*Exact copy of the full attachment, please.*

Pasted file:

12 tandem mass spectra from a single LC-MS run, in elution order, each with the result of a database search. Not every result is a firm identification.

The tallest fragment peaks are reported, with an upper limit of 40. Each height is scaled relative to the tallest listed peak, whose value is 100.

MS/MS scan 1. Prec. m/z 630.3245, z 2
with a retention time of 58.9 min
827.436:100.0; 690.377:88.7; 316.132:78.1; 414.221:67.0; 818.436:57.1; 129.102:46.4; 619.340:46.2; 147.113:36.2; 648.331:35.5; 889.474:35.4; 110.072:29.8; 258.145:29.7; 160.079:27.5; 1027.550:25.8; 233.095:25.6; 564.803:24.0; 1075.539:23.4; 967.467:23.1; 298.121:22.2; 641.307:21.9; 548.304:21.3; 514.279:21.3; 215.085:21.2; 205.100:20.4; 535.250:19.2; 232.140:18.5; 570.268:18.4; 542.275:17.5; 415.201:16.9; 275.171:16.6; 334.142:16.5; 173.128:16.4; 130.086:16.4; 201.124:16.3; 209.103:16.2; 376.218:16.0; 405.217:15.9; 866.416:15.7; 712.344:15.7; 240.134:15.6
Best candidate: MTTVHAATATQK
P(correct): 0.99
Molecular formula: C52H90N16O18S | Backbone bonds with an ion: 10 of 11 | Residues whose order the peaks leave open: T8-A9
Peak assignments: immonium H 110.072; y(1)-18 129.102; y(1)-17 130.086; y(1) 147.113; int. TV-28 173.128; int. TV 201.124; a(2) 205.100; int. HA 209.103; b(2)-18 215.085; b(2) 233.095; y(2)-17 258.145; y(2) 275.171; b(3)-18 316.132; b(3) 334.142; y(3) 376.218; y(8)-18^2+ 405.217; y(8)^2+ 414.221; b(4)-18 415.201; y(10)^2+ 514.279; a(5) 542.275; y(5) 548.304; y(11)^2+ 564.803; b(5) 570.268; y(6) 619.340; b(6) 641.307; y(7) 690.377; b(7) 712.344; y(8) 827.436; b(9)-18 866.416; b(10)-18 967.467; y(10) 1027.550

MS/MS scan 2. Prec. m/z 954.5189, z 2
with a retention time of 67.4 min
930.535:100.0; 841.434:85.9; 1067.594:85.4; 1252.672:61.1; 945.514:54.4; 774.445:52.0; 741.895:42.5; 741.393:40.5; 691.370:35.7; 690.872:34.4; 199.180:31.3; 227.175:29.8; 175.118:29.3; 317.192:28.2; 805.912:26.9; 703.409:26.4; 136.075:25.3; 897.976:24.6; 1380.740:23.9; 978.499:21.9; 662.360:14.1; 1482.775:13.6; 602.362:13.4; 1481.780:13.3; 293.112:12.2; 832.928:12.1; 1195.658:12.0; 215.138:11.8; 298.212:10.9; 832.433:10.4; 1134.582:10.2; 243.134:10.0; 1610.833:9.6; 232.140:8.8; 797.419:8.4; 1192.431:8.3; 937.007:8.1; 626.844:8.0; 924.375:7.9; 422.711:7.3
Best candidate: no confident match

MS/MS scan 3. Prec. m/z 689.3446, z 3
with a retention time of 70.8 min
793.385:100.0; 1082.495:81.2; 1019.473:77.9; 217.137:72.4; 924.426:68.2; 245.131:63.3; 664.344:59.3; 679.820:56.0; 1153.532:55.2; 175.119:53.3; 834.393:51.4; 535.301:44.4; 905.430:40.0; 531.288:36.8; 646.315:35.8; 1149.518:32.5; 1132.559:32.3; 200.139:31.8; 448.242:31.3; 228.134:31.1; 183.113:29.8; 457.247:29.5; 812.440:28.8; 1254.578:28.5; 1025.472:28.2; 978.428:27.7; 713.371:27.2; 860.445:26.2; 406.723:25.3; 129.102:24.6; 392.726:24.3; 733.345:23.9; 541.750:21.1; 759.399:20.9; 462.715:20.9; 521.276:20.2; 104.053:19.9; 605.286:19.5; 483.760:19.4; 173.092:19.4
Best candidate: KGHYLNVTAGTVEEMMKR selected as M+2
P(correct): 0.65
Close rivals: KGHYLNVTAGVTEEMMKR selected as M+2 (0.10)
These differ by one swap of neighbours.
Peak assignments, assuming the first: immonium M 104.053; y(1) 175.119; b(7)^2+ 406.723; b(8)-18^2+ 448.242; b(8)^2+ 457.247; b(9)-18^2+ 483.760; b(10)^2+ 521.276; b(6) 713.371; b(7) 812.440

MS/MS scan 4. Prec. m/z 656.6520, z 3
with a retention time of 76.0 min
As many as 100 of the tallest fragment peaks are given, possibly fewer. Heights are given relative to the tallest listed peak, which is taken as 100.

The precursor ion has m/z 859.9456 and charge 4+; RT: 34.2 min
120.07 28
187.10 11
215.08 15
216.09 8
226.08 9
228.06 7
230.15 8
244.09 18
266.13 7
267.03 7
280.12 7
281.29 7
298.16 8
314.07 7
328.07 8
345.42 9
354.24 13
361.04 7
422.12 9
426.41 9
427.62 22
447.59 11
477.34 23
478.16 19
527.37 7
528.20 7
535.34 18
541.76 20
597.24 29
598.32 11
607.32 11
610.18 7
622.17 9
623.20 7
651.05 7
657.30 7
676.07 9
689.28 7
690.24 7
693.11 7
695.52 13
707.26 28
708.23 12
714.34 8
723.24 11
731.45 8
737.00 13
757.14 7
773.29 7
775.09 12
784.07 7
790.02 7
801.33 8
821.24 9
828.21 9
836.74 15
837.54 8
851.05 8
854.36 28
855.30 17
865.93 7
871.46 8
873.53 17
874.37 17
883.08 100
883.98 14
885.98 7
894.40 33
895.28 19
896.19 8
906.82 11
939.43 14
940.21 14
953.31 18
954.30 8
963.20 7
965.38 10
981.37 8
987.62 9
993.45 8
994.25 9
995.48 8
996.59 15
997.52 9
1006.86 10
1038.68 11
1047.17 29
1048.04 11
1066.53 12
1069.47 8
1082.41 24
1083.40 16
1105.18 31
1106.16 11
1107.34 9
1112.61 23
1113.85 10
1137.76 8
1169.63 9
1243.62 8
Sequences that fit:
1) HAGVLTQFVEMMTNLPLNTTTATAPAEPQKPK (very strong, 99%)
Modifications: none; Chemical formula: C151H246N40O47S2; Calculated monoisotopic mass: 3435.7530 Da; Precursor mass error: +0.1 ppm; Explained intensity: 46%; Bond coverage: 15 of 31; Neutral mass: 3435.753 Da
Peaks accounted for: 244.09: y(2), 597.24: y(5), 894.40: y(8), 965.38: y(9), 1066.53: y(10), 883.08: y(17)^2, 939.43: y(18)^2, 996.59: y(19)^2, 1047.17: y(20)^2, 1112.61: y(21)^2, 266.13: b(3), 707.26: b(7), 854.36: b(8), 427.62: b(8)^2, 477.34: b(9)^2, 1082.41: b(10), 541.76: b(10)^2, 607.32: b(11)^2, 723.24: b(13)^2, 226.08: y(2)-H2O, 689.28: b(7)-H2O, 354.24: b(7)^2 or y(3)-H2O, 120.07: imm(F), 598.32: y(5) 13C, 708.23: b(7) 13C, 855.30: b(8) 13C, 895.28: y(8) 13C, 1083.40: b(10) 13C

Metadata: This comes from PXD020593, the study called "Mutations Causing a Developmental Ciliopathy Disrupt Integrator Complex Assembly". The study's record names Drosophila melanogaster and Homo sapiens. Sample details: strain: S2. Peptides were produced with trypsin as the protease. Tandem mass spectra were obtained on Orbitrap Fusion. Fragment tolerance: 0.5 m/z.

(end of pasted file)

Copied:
12 tandem mass spectra from a single LC-MS run, in elution order, each with the result of a database search. Not every result is a firm identification.

The tallest fragment peaks are reported, with an upper limit of 40. Each height is scaled relative to the tallest listed peak, whose value is 100.

MS/MS scan 1. Prec. m/z 630.3245, z 2
with a retention time of 58.9 min
827.436:100.0; 690.377:88.7; 316.132:78.1; 414.221:67.0; 818.436:57.1; 129.102:46.4; 619.340:46.2; 147.113:36.2; 648.331:35.5; 889.474:35.4; 110.072:29.8; 258.145:29.7; 160.079:27.5; 1027.550:25.8; 233.095:25.6; 564.803:24.0; 1075.539:23.4; 967.467:23.1; 298.121:22.2; 641.307:21.9; 548.304:21.3; 514.279:21.3; 215.085:21.2; 205.100:20.4; 535.250:19.2; 232.140:18.5; 570.268:18.4; 542.275:17.5; 415.201:16.9; 275.171:16.6; 334.142:16.5; 173.128:16.4; 130.086:16.4; 201.124:16.3; 209.103:16.2; 376.218:16.0; 405.217:15.9; 866.416:15.7; 712.344:15.7; 240.134:15.6
Best candidate: MTTVHAATATQK
P(correct): 0.99
Molecular formula: C52H90N16O18S | Backbone bonds with an ion: 10 of 11 | Residues whose order the peaks leave open: T8-A9
Peak assignments: immonium H 110.072; y(1)-18 129.102; y(1)-17 130.086; y(1) 147.113; int. TV-28 173.128; int. TV 201.124; a(2) 205.100; int. HA 209.103; b(2)-18 215.085; b(2) 233.095; y(2)-17 258.145; y(2) 275.171; b(3)-18 316.132; b(3) 334.142; y(3) 376.218; y(8)-18^2+ 405.217; y(8)^2+ 414.221; b(4)-18 415.201; y(10)^2+ 514.279; a(5) 542.275; y(5) 548.304; y(11)^2+ 564.803; b(5) 570.268; y(6) 619.340; b(6) 641.307; y(7) 690.377; b(7) 712.344; y(8) 827.436; b(9)-18 866.416; b(10)-18 967.467; y(10) 1027.550

MS/MS scan 2. Prec. m/z 954.5189, z 2
with a retention time of 67.4 min
930.535:100.0; 841.434:85.9; 1067.594:85.4; 1252.672:61.1; 945.514:54.4; 774.445:52.0; 741.895:42.5; 741.393:40.5; 691.370:35.7; 690.872:34.4; 199.180:31.3; 227.175:29.8; 175.118:29.3; 317.192:28.2; 805.912:26.9; 703.409:26.4; 136.075:25.3; 897.976:24.6; 1380.740:23.9; 978.499:21.9; 662.360:14.1; 1482.775:13.6; 602.362:13.4; 1481.780:13.3; 293.112:12.2; 832.928:12.1; 1195.658:12.0; 215.138:11.8; 298.212:10.9; 832.433:10.4; 1134.582:10.2; 243.134:10.0; 1610.833:9.6; 232.140:8.8; 797.419:8.4; 1192.431:8.3; 937.007:8.1; 626.844:8.0; 924.375:7.9; 422.711:7.3
Best candidate: no confident match

MS/MS scan 3. Prec. m/z 689.3446, z 3
with a retention time of 70.8 min
793.385:100.0; 1082.495:81.2; 1019.473:77.9; 217.137:72.4; 924.426:68.2; 245.131:63.3; 664.344:59.3; 679.820:56.0; 1153.532:55.2; 175.119:53.3; 834.393:51.4; 535.301:44.4; 905.430:40.0; 531.288:36.8; 646.315:35.8; 1149.518:32.5; 1132.559:32.3; 200.139:31.8; 448.242:31.3; 228.134:31.1; 183.113:29.8; 457.247:29.5; 812.440:28.8; 1254.578:28.5; 1025.472:28.2; 978.428:27.7; 713.371:27.2; 860.445:26.2; 406.723:25.3; 129.102:24.6; 392.726:24.3; 733.345:23.9; 541.750:21.1; 759.399:20.9; 462.715:20.9; 521.276:20.2; 104.053:19.9; 605.286:19.5; 483.760:19.4; 173.092:19.4
Best candidate: KGHYLNVTAGTVEEMMKR selected as M+2
P(correct): 0.65
Close rivals: KGHYLNVTAGVTEEMMKR selected as M+2 (0.10)
These differ by one swap of neighbours.
Peak assignments, assuming the first: immonium M 104.053; y(1) 175.119; b(7)^2+ 406.723; b(8)-18^2+ 448.242; b(8)^2+ 457.247; b(9)-18^2+ 483.760; b(10)^2+ 521.276; b(6) 713.371; b(7) 812.440

MS/MS scan 4. Prec. m/z 656.6520, z 3
with a retention time of 76.0 min
As many as 100 of the tallest fragment peaks are given, possibly fewer. Heights are given relative to the tallest listed peak, which is taken as 100.

The precursor ion has m/z 859.9456 and charge 4+; RT: 34.2 min
120.07 28
187.10 11
215.08 15
216.09 8
226.08 9
228.06 7
230.15 8
244.09 18
266.13 7
267.03 7
280.12 7
281.29 7
298.16 8
314.07 7
328.07 8
345.42 9
354.24 13
361.04 7
422.12 9
426.41 9
427.62 22
447.59 11
477.34 23
478.16 19
527.37 7
528.20 7
535.34 18
541.76 20
597.24 29
598.32 11
607.32 11
610.18 7
622.17 9
623.20 7
651.05 7
657.30 7
676.07 9
689.28 7
690.24 7
693.11 7
695.52 13
707.26 28
708.23 12
714.34 8
723.24 11
731.45 8
737.00 13
757.14 7
773.29 7
775.09 12
784.07 7
790.02 7
801.33 8
821.24 9
828.21 9
836.74 15
837.54 8
851.05 8
854.36 28
855.30 17
865.93 7
871.46 8
873.53 17
874.37 17
883.08 100
883.98 14
885.98 7
894.40 33
895.28 19
896.19 8
906.82 11
939.43 14
940.21 14
953.31 18
954.30 8
963.20 7
965.38 10
981.37 8
987.62 9
993.45 8
994.25 9
995.48 8
996.59 15
997.52 9
1006.86 10
1038.68 11
1047.17 29
1048.04 11
1066.53 12
1069.47 8
1082.41 24
1083.40 16
1105.18 31
1106.16 11
1107.34 9
1112.61 23
1113.85 10
1137.76 8
1169.63 9
1243.62 8
Sequences that fit:
1) HAGVLTQFVEMMTNLPLNTTTATAPAEPQKPK (very strong, 99%)
Modifications: none; Chemical formula: C151H246N40O47S2; Calculated monoisotopic mass: 3435.7530 Da; Precursor mass error: +0.1 ppm; Explained intensity: 46%; Bond coverage: 15 of 31; Neutral mass: 3435.753 Da
Peaks accounted for: 244.09: y(2), 597.24: y(5), 894.40: y(8), 965.38: y(9), 1066.53: y(10), 883.08: y(17)^2, 939.43: y(18)^2, 996.59: y(19)^2, 1047.17: y(20)^2, 1112.61: y(21)^2, 266.13: b(3), 707.26: b(7), 854.36: b(8), 427.62: b(8)^2, 477.34: b(9)^2, 1082.41: b(10), 541.76: b(10)^2, 607.32: b(11)^2, 723.24: b(13)^2, 226.08: y(2)-H2O, 689.28: b(7)-H2O, 354.24: b(7)^2 or y(3)-H2O, 120.07: imm(F), 598.32: y(5) 13C, 708.23: b(7) 13C, 855.30: b(8) 13C, 895.28: y(8) 13C, 1083.40: b(10) 13C

Metadata: This comes from PXD020593, the study called "Mutations Causing a Developmental Ciliopathy Disrupt Integrator Complex Assembly". The study's record names Drosophila melanogaster and Homo sapiens. Sample details: strain: S2. Peptides were produced with trypsin as the protease. Tandem mass spectra were obtained on Orbitrap Fusion. Fragment tolerance: 0.5 m/z.